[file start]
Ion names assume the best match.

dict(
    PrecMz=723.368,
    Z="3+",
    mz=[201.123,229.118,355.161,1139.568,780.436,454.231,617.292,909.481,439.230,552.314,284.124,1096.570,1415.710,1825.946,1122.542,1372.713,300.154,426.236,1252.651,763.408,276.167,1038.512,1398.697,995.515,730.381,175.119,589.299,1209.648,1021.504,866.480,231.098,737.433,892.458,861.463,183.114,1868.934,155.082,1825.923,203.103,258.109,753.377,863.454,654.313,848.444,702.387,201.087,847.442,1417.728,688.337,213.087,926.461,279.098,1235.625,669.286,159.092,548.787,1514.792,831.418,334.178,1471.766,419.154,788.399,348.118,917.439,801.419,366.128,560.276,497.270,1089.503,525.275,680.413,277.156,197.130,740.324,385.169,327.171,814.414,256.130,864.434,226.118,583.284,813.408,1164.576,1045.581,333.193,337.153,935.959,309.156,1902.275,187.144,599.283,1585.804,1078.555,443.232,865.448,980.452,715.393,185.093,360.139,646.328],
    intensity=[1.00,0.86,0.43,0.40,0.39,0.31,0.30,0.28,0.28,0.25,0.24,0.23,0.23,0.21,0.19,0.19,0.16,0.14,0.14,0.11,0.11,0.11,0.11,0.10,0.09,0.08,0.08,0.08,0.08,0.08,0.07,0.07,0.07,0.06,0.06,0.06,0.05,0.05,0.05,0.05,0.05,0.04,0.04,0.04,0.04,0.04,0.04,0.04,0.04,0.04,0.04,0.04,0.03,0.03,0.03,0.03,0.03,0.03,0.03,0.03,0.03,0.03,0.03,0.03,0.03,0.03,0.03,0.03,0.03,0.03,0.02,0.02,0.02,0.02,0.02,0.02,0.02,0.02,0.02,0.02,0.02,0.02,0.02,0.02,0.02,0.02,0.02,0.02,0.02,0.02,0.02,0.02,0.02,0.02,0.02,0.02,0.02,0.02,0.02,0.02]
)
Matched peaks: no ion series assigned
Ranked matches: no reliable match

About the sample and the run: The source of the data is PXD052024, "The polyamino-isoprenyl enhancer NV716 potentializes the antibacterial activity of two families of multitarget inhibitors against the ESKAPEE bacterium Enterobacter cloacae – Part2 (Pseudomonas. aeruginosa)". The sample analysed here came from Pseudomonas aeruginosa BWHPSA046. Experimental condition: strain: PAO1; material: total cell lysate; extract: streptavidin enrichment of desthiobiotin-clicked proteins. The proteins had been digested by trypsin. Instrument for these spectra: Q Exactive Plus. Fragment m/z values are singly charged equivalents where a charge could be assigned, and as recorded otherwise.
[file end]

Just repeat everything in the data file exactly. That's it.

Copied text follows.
Ion names assume the best match.

dict(
    PrecMz=723.368,
    Z="3+",
    mz=[201.123,229.118,355.161,1139.568,780.436,454.231,617.292,909.481,439.230,552.314,284.124,1096.570,1415.710,1825.946,1122.542,1372.713,300.154,426.236,1252.651,763.408,276.167,1038.512,1398.697,995.515,730.381,175.119,589.299,1209.648,1021.504,866.480,231.098,737.433,892.458,861.463,183.114,1868.934,155.082,1825.923,203.103,258.109,753.377,863.454,654.313,848.444,702.387,201.087,847.442,1417.728,688.337,213.087,926.461,279.098,1235.625,669.286,159.092,548.787,1514.792,831.418,334.178,1471.766,419.154,788.399,348.118,917.439,801.419,366.128,560.276,497.270,1089.503,525.275,680.413,277.156,197.130,740.324,385.169,327.171,814.414,256.130,864.434,226.118,583.284,813.408,1164.576,1045.581,333.193,337.153,935.959,309.156,1902.275,187.144,599.283,1585.804,1078.555,443.232,865.448,980.452,715.393,185.093,360.139,646.328],
    intensity=[1.00,0.86,0.43,0.40,0.39,0.31,0.30,0.28,0.28,0.25,0.24,0.23,0.23,0.21,0.19,0.19,0.16,0.14,0.14,0.11,0.11,0.11,0.11,0.10,0.09,0.08,0.08,0.08,0.08,0.08,0.07,0.07,0.07,0.06,0.06,0.06,0.05,0.05,0.05,0.05,0.05,0.04,0.04,0.04,0.04,0.04,0.04,0.04,0.04,0.04,0.04,0.04,0.03,0.03,0.03,0.03,0.03,0.03,0.03,0.03,0.03,0.03,0.03,0.03,0.03,0.03,0.03,0.03,0.03,0.03,0.02,0.02,0.02,0.02,0.02,0.02,0.02,0.02,0.02,0.02,0.02,0.02,0.02,0.02,0.02,0.02,0.02,0.02,0.02,0.02,0.02,0.02,0.02,0.02,0.02,0.02,0.02,0.02,0.02,0.02]
)
Matched peaks: no ion series assigned
Ranked matches: no reliable match

About the sample and the run: The source of the data is PXD052024, "The polyamino-isoprenyl enhancer NV716 potentializes the antibacterial activity of two families of multitarget inhibitors against the ESKAPEE bacterium Enterobacter cloacae – Part2 (Pseudomonas. aeruginosa)". The sample analysed here came from Pseudomonas aeruginosa BWHPSA046. Experimental condition: strain: PAO1; material: total cell lysate; extract: streptavidin enrichment of desthiobiotin-clicked proteins. The proteins had been digested by trypsin. Instrument for these spectra: Q Exactive Plus. Fragment m/z values are singly charged equivalents where a charge could be assigned, and as recorded otherwise.